CHRISTIANITY AND THE CONSTITUTION–PART III

Followers of this blog will have already figured out that I sometimes get to the point slowly.  (I prefer to think of myself as systematic.)  A case in point is this series of posts on Christianity and the Constitution.  Rather than dive right into a dogmatic argument, I began by asking us to consider our motives for exploring the subject in the first place (see here).  I followed that crucial question with a warning, using the often embellished story of Benjamin Franklin’s proposal for prayer at the Constitutional Convention as a reminder that “revisionist” history was not invented by post-1960 liberals.  (See here.)  Well-meaning Christians have been revisionists, too.

I’ve taken this path because my goal in this blog is not so much to convince you what you should believe about the role of Christian faith in American history.  I am more than ever convinced that a genuinely Christian approach to the study of the past will be reflected more in how we think than in what we conclude.  Developing Christian habits of mind as we think historically requires that we practice metacognition, i.e., that we self-consciously think about how we think.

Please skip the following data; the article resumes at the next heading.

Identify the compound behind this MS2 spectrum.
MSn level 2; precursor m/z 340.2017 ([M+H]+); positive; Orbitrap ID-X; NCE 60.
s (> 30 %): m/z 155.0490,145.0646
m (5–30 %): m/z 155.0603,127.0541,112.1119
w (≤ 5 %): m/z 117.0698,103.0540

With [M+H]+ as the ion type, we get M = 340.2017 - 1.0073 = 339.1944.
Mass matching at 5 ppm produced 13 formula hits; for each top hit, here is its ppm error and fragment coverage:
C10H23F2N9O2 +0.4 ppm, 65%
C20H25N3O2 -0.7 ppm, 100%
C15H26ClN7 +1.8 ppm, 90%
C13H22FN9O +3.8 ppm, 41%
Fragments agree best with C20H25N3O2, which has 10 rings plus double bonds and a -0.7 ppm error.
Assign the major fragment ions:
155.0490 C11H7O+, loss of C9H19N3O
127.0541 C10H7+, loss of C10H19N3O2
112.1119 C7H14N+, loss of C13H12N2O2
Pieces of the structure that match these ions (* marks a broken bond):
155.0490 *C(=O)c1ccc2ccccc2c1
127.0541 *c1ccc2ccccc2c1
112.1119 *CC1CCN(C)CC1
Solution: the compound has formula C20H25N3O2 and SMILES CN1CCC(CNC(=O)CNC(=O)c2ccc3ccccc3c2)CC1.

With this caveat, I’m finally ready to make my own case about the relationship between Christianity and the Constitution–sort of.  My approach may not be what you expect.   I believe that one of the greatest obstacles to our learning anything from the Constitution (as opposed to about it) is our very preoccupation with constitutionality.  Caught up in contemporary political struggles over the acceptable place for religious belief in the public square, we ransack history for evidence that the Framers were on our side.  This is the epitome of the “history-as-ammunition” approach to the past.  (See “What is the Value of History–Part II.)  As I have argued repeatedly, this approach always exacts its price: we find what we already “know” but actually learn nothing at all.

Seventy years ago, Supreme Court Justice Felix Frankfurter captured the cost of the transaction when he observed, “Our constant preoccupation with the constitutionality of legislation rather than with its wisdom tends to preoccupation of the American mind with a false value.”  Did you notice how he distinguished between constitutionality and wisdom?  Following Frankfurter, as a Christian interested in learning from the past, I would argue that going to the Constitution solely with questions of constitutionality in mind closes us off from a much richer payoff.  I’m enough of a realist to understand that we can’t ignore questions of constitutionality entirely, but we mustn’t allow them to become all consuming.  We need to be seeking illumination more than ammunition, and that necessitates a different approach.

Scene at the Signing of the Constitution of the United States, by Howard Chandler Christy

Scene at the Signing of the Constitution of the United States, by Howard Chandler Christy